- Like France, most of the high demand comes from the business sector. However, Germany is one of the few countries that expect English teachers to be able to speak the local language.
- Main TEFL regions
- Berlin, Frankfurt, Dresden, Dortmund, Bremen, Stuttgart, Munich, Düsseldorf
- Types of teaching
- Private language schools: General English, Business English
In-company: General English, Business English, English for Specific Purposes (ESP)
Adult education colleges (Volkshochschule): General English, Cambridge PET/FCE/CAE
- Some schools will arrange accommodation or help you to find somewhere. A one-bedroom apartment costs around €300-€350 per month but the differences between the big cities are significant: Munich is the most expensive, while Berlin is actually cheaper than average. A good way to save money is to arrange a WG (Wohngemeinschaft or flat-share).
- Flight reimbursement
- Not typical
- Salaries start at around €1,000 per month for fledgling teachers with a basic knowledge of German. More experienced freelance teachers can earn €20-35 per hour which, if you do 20 classroom hours per week, gives a good income.
- Ouch! This is the tough thing about working in Germany. On a starter’s salary, you’ll pay about 5% of your total earnings as income tax; experienced freelancers will pay more like 12%.
- BUT… you’ll pay another 5.5% Solidarity Tax (designed to improve prosperity in East Germany), about 15% for insurance (health, life, professional liability) and freelance teachers must pay 19% of their income to the government pension scheme, regardless of whether they plan to stay in Germany or not! So that’s 50% of your salary gone before you even pay your rent!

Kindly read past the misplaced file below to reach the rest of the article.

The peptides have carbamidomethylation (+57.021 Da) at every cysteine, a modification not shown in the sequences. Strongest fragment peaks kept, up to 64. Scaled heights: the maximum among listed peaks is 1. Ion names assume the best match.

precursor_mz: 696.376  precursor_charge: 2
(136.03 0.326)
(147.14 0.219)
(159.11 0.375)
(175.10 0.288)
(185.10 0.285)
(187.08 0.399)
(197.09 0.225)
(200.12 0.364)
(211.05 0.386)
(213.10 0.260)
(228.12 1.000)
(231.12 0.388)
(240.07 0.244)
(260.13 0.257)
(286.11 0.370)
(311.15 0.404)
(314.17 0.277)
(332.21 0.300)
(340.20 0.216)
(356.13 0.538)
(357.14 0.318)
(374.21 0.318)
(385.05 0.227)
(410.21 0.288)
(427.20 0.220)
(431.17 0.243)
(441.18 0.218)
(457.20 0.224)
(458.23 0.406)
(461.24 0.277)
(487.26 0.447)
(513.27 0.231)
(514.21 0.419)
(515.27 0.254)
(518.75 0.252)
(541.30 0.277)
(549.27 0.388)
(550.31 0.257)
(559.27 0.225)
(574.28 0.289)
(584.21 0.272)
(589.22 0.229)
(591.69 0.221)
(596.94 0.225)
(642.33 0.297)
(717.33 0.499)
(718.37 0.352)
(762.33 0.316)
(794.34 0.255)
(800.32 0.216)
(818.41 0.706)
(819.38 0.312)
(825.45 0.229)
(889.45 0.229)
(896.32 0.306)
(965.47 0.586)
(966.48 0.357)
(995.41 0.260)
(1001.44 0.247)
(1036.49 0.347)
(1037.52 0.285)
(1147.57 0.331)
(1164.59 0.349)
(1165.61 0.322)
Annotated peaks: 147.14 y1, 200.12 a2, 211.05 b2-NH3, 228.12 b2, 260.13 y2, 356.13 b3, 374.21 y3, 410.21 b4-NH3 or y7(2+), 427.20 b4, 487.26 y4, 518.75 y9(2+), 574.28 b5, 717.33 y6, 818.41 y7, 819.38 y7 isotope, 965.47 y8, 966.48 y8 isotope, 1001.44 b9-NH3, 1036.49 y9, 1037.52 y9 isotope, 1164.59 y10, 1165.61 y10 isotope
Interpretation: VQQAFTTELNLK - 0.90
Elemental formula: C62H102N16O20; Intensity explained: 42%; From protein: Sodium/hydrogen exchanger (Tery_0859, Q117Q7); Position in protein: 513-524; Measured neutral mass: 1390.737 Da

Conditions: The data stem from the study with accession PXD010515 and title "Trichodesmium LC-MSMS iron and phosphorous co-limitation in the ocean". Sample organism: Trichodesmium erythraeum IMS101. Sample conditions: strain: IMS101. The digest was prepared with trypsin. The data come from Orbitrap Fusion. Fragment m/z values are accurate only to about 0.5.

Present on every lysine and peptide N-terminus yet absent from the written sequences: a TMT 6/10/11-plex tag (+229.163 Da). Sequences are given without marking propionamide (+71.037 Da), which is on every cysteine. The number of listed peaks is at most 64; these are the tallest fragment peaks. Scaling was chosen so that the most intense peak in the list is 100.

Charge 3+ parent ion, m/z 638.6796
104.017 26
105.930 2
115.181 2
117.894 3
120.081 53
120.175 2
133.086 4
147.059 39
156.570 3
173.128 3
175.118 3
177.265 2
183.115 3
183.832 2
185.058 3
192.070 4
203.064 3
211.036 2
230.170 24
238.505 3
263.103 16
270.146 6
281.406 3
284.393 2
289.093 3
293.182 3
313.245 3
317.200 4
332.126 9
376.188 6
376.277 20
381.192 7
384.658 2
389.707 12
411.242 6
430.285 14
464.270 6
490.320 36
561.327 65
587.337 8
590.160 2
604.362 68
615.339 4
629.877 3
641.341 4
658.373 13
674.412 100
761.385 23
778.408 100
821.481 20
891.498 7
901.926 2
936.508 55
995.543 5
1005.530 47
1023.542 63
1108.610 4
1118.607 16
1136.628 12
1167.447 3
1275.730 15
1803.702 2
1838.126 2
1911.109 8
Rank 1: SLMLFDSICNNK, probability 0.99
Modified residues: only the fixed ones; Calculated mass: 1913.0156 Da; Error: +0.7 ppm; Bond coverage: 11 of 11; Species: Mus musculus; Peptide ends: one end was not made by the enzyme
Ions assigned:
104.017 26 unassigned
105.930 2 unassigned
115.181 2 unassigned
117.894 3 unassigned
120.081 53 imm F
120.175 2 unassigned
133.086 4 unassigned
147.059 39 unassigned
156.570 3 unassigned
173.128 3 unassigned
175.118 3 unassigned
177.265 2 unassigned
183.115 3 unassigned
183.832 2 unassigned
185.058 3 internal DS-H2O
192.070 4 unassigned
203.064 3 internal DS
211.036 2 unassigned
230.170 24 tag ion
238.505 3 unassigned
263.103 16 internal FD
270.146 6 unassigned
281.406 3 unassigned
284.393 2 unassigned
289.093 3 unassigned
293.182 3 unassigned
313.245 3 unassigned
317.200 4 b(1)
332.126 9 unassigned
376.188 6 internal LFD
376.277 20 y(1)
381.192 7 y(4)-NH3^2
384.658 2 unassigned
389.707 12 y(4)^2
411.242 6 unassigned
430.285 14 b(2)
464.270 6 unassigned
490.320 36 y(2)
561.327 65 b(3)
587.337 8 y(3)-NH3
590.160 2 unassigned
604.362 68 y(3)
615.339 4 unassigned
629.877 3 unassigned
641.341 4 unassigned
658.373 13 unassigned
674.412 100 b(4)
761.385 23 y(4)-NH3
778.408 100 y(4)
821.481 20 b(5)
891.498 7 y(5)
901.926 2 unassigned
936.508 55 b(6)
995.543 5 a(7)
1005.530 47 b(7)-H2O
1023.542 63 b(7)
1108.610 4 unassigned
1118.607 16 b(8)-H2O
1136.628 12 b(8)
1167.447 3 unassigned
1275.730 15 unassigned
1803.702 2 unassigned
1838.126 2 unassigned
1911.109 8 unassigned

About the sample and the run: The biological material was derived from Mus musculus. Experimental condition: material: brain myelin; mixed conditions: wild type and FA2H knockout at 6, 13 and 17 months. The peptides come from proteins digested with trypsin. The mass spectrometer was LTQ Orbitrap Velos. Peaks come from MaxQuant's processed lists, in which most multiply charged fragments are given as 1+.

- Cost of living
- The cost of living in Germany is high, but cheaper than most Western European capitals. A litre of milk (2 pints) is about €1.00 (currently £0.90) and a beer in a bar is about €2.00. Cheap, hearty food is readily available, so it’s very tempting to over-indulge!
- Potential to save money
- With such high taxes it will be very hard to save money unless you’re an experienced teacher.
- How much TEFL training is recommended?
- TEFL training isn’t necessary, but is definitely recommended. An accredited course - such as those offered by i-to-i - will give you an advantage over other candidates, as well as boosting your confidence. Having business experience will help a lot, too. Taking i-to-i’s specialist Teaching Business English certificate will help you cater to the local market.
- Common teaching conditions
- Unfortunately, there won’t be many cute kids in your classroom – just suited and booted businesspeople. If you have a contract at a big school, you could end up with a punishing 30 classroom hours-a-week schedule. However, you’ll often be paid extra if you have to travel around to classes.
- Most working days are split-shift, with classes in the morning and evening and free time during the day.